Director    Edward Zwick
Starring    Daniel Craig, Liev Schreiber, Jamie Bell, Alexa Davalos, Iddo Goldberg
Release    16 JAN (US) 9 JAN (UK)    Certificate 15
3 stars


12th January 2009

The story of the Bielski brothers and their resistance movement is not a famous one and isn't taught in GCSE history like Oskar Schindler's, despite the fact that they were responsible for the survival and protection of a similar number of Jews during WWII. Defiance, co-written and directed by Oscar-winner Edward Zwick, is the first film to bring their story to the masses but is a patchy adaptation of the 1993 book of the same name.

The film begins with two of the brothers, Zus (Schreiber) and Asael (Bell), returning to their village to find every Jew, including their mother and father, slaughtered by the local Nazi-allied police force. They discover their youngest brother Aron (George MacKay), hiding and terrified; so terrified that he only speaks four lines in the whole movie. They high-tail it to the forest, believing themselves the sole survivors. The next day their eldest brother Tuvia (Craig) discovers them, having returned to the village unexpectedly and seen the devastation for himself.

Bearing in mind this is a true story, or at least based thereon, what follows is truly remarkable. Through accident and occasional design, the brothers find themselves leading and protecting first a few, and then hundreds, of other itinerant Jews who have fled their own villages for the Belarusian Forest. They stay there for two years, becoming weapons-trained and fighting when they have to, taking from locals to feed themselves, but only in a Robin Hood, "take from those who can afford it" style.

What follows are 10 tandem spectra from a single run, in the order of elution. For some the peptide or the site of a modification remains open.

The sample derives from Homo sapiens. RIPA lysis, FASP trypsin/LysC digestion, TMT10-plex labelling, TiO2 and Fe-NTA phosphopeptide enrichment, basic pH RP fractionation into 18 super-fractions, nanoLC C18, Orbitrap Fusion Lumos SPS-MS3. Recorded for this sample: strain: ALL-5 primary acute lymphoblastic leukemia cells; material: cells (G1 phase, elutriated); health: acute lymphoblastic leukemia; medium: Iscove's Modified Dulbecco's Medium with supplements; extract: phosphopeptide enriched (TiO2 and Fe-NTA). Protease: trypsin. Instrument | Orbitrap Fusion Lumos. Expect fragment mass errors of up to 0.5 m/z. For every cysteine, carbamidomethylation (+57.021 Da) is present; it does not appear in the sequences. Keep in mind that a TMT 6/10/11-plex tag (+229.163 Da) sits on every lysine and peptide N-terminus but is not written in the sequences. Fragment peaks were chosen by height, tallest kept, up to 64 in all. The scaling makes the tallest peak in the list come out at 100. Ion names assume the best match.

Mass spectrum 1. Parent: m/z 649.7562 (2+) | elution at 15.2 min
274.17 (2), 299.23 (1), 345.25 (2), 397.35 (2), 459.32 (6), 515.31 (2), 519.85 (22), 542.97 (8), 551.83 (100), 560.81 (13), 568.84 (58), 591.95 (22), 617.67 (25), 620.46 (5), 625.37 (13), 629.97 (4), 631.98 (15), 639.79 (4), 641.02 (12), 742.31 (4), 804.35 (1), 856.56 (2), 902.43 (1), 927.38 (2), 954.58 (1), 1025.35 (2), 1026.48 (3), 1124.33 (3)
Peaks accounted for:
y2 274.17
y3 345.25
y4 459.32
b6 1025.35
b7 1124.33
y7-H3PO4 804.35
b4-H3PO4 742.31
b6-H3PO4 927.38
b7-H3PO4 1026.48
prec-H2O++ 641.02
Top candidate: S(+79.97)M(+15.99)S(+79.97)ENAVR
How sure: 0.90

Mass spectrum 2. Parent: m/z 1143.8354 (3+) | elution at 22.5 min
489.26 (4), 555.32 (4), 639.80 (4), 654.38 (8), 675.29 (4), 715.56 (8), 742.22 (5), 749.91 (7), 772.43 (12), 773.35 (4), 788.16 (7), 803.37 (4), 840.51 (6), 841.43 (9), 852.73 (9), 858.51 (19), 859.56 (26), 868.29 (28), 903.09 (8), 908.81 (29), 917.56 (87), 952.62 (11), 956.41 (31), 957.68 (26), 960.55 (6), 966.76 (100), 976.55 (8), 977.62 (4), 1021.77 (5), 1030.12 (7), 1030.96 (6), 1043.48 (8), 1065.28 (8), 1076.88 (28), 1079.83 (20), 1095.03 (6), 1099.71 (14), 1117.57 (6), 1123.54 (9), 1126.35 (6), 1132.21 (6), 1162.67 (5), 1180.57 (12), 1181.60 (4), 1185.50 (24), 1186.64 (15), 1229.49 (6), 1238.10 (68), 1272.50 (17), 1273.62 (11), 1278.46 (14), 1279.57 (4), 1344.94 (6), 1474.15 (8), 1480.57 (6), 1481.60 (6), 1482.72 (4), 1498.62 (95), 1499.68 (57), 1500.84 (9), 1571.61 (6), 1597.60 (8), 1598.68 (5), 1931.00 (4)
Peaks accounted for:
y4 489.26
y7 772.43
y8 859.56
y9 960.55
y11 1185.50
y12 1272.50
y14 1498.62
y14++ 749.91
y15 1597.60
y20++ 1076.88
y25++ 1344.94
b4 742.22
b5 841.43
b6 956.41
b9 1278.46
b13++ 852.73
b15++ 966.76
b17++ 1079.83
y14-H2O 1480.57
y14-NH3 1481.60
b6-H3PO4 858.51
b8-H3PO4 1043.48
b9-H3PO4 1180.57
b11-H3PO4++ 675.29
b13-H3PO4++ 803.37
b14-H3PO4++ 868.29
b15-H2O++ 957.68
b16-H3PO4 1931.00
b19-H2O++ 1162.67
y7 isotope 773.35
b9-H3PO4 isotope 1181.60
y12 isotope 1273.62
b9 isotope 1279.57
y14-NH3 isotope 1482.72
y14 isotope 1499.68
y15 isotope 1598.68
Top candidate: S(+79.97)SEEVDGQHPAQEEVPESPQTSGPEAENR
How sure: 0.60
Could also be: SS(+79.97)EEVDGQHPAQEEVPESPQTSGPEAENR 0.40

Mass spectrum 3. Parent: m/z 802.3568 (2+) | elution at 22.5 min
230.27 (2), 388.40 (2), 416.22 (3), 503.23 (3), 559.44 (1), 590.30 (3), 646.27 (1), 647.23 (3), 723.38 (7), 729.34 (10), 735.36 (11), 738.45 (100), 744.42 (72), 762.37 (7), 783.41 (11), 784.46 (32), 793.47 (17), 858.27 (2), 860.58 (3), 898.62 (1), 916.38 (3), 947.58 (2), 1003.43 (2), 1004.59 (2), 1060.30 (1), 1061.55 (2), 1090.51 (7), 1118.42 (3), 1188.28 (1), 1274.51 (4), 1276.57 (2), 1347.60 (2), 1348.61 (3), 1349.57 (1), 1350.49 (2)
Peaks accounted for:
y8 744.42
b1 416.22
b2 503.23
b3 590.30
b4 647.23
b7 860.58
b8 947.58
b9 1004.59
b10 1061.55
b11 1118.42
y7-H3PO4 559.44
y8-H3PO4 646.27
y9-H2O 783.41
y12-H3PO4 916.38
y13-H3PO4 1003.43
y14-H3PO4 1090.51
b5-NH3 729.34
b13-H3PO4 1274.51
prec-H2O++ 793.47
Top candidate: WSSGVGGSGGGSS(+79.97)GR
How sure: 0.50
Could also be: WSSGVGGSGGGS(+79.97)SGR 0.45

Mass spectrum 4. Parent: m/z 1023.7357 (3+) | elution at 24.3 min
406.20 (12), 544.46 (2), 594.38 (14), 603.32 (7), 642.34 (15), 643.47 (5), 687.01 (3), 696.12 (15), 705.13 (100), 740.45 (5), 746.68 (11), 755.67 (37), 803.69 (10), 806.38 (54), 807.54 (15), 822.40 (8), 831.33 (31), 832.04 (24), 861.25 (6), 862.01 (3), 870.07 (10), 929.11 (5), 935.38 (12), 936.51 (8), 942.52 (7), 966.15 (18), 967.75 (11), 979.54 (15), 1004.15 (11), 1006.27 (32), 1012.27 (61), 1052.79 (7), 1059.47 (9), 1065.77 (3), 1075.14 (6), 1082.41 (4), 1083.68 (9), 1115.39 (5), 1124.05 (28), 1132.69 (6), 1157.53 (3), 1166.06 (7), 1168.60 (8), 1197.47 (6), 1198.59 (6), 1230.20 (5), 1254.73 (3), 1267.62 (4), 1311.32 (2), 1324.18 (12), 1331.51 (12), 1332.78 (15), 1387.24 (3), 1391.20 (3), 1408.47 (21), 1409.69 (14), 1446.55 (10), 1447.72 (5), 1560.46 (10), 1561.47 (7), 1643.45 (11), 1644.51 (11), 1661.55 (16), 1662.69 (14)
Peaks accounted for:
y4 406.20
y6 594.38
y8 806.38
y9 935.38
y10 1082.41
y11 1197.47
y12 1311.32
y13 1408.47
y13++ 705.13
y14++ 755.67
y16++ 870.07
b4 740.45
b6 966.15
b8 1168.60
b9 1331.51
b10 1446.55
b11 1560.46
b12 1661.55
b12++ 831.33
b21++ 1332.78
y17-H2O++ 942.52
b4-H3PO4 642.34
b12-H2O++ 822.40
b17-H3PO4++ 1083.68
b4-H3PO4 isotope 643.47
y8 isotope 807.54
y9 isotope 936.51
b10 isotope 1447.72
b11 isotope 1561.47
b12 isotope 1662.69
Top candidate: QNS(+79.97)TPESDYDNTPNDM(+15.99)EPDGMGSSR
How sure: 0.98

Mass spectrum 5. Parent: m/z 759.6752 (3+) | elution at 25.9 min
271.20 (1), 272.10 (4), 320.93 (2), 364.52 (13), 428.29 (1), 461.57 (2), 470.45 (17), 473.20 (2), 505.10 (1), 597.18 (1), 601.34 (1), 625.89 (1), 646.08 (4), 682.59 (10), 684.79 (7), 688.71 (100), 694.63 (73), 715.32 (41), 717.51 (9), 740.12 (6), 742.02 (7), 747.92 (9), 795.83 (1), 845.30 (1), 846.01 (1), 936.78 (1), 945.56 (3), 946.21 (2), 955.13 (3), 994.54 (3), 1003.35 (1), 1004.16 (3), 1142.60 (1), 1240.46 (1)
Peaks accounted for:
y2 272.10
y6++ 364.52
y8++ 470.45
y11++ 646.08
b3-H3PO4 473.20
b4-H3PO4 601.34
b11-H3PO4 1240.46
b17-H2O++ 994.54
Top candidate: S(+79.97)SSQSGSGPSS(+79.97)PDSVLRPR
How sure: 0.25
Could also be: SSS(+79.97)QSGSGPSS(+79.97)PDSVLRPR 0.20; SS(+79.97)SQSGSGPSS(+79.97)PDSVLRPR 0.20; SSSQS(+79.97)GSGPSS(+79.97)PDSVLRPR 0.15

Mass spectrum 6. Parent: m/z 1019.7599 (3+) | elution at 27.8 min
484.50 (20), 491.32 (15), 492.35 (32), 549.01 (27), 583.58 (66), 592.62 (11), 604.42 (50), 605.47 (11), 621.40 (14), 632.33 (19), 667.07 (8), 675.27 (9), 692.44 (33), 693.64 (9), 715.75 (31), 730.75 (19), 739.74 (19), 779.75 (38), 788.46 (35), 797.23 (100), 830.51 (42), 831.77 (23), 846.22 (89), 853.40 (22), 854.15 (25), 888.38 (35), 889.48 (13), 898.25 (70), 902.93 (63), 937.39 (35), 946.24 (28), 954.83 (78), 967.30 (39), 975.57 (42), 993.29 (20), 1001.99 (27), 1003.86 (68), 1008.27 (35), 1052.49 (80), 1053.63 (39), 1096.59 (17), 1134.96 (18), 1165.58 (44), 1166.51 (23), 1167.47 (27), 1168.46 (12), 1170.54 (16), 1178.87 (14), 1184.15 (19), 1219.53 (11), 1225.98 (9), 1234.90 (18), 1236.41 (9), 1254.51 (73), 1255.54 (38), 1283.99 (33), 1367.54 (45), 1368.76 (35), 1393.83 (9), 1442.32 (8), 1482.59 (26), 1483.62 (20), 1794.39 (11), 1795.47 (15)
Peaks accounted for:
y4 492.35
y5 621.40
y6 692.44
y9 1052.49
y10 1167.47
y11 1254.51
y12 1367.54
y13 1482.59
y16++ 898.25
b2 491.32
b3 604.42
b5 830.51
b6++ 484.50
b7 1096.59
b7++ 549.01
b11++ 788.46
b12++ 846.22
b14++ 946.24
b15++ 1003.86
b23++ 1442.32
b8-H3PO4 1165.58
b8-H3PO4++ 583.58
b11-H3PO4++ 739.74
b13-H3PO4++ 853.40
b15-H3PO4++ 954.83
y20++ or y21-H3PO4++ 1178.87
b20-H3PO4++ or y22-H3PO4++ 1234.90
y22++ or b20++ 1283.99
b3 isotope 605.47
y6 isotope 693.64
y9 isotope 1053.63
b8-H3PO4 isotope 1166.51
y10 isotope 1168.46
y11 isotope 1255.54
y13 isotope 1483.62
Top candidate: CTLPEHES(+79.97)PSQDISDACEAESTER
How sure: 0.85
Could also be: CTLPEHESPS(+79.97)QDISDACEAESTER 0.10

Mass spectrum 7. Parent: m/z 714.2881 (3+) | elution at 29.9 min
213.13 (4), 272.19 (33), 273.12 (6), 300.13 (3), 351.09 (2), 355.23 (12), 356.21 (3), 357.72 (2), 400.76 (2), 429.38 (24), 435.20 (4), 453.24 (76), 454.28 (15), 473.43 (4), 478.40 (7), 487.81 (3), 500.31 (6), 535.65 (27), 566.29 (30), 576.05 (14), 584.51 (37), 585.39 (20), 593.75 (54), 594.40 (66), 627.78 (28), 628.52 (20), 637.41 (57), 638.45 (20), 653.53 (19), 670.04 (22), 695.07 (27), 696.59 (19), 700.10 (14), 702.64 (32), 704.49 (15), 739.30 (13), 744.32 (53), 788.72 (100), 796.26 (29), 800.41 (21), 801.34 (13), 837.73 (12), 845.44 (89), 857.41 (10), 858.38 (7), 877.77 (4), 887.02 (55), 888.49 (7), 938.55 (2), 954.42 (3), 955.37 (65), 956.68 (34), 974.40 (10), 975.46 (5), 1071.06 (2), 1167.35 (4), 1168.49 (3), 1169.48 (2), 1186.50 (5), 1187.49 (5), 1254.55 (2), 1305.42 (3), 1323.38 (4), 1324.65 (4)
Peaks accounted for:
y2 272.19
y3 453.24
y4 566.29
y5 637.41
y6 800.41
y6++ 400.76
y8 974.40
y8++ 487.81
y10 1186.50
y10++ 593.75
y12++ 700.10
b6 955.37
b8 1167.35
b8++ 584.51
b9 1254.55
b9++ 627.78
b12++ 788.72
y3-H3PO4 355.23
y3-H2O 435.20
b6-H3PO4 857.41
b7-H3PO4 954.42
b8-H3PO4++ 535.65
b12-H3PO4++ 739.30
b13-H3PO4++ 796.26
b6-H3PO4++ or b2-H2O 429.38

It is an astounding, and relatively unknown story, and should have been a glorious, stirring film paying tribute to bravery and determination in the face of almost certain death. Instead, it is a flat and occasionally confusing mishmash that lacks depth and vigour. There is an initial burst of bloodthirsty vengeance that is quashed when the brothers fear for Asael's life, but it is bizarrely filmed so you don't really know who they're shooting or why.

At one point the camp is split, Zus taking the best fighters to join up with the local arm of the Red Army, and that's where the film really loses its plot. It becomes both a Boy's Own adventure story of catching Nazis with tripwires and Call Of Duty-like missions into occupied villages, whilst at the same time dealing with survival and sacrifice, as the members of the camp find themselves freezing, starving and occasionally wandering in the vast forest like... well... Jews. One heavy-handed scene has our band of Ray Mears wannabes coming to a standstill after days of wandering, in front of a seemingly impassable sea of swamps.

The acting is adequate, Craig's accent however is wobbly at best, veering quite close to Connery in The Hunt For Red October, and he seems to have finagled a Bond Girl clause into his contract that gives us him and a beautiful woman, limbs entwined, by firelight. Schreiber, therefore, is the closing thing Defiance has to a hero; his accent is excellent, his performance of Angry Man given with a degree of subtlety; even the little humour in the film comes from him.

Defiance is not a fitting tribute to the survival of the 1,200 Bielski Partisans, but it is at least a start.

More:  Drama  Thriller  War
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